Court of Appeals of Indiana, Second DistrictMar 23, 1987
505 N.E.2d 120 (Ind. Ct. App. 1987)

Cases citing this document

How cited

  • Willie Mccain Jr. v. State

    denied; Jones v. State, 749 N.E.2d 575, 580 (Ind.Ct.App.2001), trans. denied; Sigler v. State, 733 N.E.2d…

  • Shoulders v. State

    Jarrett v. State (1986), Ind., 498 N.E.2d 967. Shoulders petitioned for post-conviction relief, seeking to…

7 Citing cases

Summaries written by judges


  • In Samuels v. State, 505 N.E.2d 120, 124 (Ind.Ct.App.1987), this court analyzed a portion of a jury instruction almost identical to the last paragraph in Final Instruction 7 and concluded it was not in error.

    Summary of this case from Harper v. State

  • In Samuels, supra, the testifying co-offender testified to his plea agreement and subsequent dismissal of the charges against him.

    Summary of this case from Hamner v. State

No. 2-985A300.

March 23, 1987.

Appeal from the Superior Court, Cass County, Mark Y. Brown, J.

Donald J. Tribbett, Logansport, for appellant.

Linley E. Pearson, Atty. Gen., Louis E. Ransdell, Deputy Atty. Gen., Indianapolis, for appellee.

Brian Samuels appeals his conviction, following a jury trial, for robbery while armed with a deadly weapon, a class B felony.

I.C. 35-42-5-1 (Burns Code Ed. Repl. 1985).

We reverse and remand.

The facts most favorable to the verdict are that a Logansport service station was robbed on December 29, 1984. Samuels and Eric Fox entered the station and ordered the attendant into a storage area, which was then locked. Fox took the money from the cash register. Samuels was wearing a green army-style coat with the hood pulled snugly around his face, such that the attendant could not identify him. The robbery took very little time. Samuels was armed with a rusty, sawed-off, .22 caliber automatic weapon, which his girlfriend had obtained for him earlier that day. Over $1,000 was taken from the station.

Samuels fled to the nearby house of some acquaintances. There, Samuels, wearing the green jacket, was breathing heavily as if he had been running. Samuels had a large wad of cash, which he split with Fox. A latecomer to the house told the people gathered there that the station had been robbed. Samuels then left quickly. After some discussion among themselves, the group then went to the service station and told the attendant that they believed Samuels was involved in the robbery.

At trial, Eric Fox testified that he and Samuels committed the robbery. Fox acknowledged the existence of a plea agreement. He knew he had been charged with a class B felony and that he faced the possibility of a jail term. Fox testified that he received a dismissal of charges in return for his testimony in Samuels' trial, after first having been offered some sentencing arrangement, and later, treatment as a juvenile. Fox turned down the latter two offers, and testified only in return for a total dismissal. Defense counsel was able on cross-examination to elicit this information, as well as Fox's prior, inconsistent statement which exculpated Samuels. Defense counsel was not, however, allowed to question Fox concerning the potential penalties for a class B felony, the offered sentencing arrangement, or Fox's knowledge of those possible penalties.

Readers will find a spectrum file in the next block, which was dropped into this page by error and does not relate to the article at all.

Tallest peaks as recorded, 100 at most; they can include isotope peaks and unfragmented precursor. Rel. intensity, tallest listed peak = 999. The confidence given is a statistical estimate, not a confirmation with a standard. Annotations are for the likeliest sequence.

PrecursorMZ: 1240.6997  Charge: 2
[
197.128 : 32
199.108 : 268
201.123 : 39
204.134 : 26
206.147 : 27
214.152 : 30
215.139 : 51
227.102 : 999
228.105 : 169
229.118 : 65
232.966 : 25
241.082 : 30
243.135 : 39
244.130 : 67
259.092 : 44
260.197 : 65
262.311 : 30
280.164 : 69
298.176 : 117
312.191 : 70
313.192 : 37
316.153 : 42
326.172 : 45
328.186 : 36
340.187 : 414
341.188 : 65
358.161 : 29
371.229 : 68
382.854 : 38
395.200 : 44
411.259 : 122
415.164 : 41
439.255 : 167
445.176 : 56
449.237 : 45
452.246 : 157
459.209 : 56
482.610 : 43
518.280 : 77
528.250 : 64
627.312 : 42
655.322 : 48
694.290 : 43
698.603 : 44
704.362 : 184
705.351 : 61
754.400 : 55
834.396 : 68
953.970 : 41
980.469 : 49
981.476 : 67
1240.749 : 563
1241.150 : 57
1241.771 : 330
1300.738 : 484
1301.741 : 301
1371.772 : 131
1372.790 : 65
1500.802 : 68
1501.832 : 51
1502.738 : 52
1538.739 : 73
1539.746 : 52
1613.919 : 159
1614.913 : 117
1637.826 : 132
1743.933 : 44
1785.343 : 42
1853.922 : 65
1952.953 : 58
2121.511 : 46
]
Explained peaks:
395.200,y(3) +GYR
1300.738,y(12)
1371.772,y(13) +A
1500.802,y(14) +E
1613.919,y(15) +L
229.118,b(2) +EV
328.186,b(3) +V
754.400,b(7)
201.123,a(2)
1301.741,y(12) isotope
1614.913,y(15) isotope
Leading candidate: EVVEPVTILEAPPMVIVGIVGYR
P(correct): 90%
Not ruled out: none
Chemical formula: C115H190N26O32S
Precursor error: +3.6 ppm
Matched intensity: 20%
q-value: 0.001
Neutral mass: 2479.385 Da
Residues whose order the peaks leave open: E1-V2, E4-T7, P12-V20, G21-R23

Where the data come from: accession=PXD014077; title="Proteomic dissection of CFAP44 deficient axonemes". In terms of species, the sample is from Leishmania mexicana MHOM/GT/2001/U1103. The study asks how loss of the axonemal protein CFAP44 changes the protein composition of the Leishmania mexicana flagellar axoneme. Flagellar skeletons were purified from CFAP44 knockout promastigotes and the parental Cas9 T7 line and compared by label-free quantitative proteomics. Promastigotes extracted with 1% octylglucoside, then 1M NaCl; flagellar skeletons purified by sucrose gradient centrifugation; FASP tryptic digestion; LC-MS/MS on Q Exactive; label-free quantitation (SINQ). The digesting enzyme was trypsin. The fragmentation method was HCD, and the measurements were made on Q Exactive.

Samuels argues that the trial court improperly limited cross-examination of Fox's motive and interest in testifying by preventing questions concerning the penalties Fox faced. We agree.

Certain basic principles apply to the testimony of an accomplice (or co-conspirator). An accomplice's testimony is highly suspect, Newman v. State (1975) 263 Ind. 569, 572, 334 N.E.2d 684, 687, and should be strongly scrutinized by the trier of fact. Kelley v. State (1984) Ind., 460 N.E.2d 137, 138. This degree of scrutiny arises from a recognition that, "[h]uman nature would tend to cause an accomplice to `unload' against their partners and desire to clear themselves as much as possible of blame for a crime. . . ." Newman, supra, 334 N.E.2d at 687. To analyze effectively the testifying accomplice's credibility, the fact finder must have before it, "a frank disclosure of any promises by the State or the prosecuting attorney to grant immunity to a witness and . . . any rewards offered to a witness." Adler v. State (1967) 248 Ind. 193, 197, 225 N.E.2d 171, 173. See Bewley v. State (1966) 247 Ind. 652, 655, 220 N.E.2d 612, 614 (improper limit on cross-examination when questions of pending financial reward from employer disallowed). This disclosure must include all relevant circumstances which caused or induced the witness's testimony. Newman, supra.

The precise question involved here, however, is not merely the disclosure of the agreement's existence. Rather, the issue is whether the trial court must allow questions concerning the quantum of benefit the agreement produced for the testifying accomplice. Such questions concern to what extent the testifying accomplice avoided or reduced the potential criminal liability. Resolution of the issue involves competing considerations. The desirability of full disclosure of plea agreement factors may be tempered by a desire to reduce the encouragement to a jury to compromise its verdict in light of possible disproportionate penalties for the same offense. See Debose v. State (1979) 270 Ind. 675, 389 N.E.2d 272.

Our Supreme Court has addressed this particular question three times. In Clifford v. State (1984) Ind., 457 N.E.2d 536, the testifying accomplice denied the existence of a plea agreement but stated that plea negotiations had been suspended until Clifford's trial was over. The jury was aware that the accomplice was incarcerated and awaiting disposition of the charges. The trial court sustained the prosecution's objection to a question to a police officer, "Did you advise him that a sentence on a Class A felony is non-suspendable?" Id., at 541. The Supreme Court affirmed, noting that the jury had "ample information with which to judge [the accomplice's] testimony." Id. Any further information concerning sentencing was irrelevant, the court concluded, particularly because the jury had no sentencing function.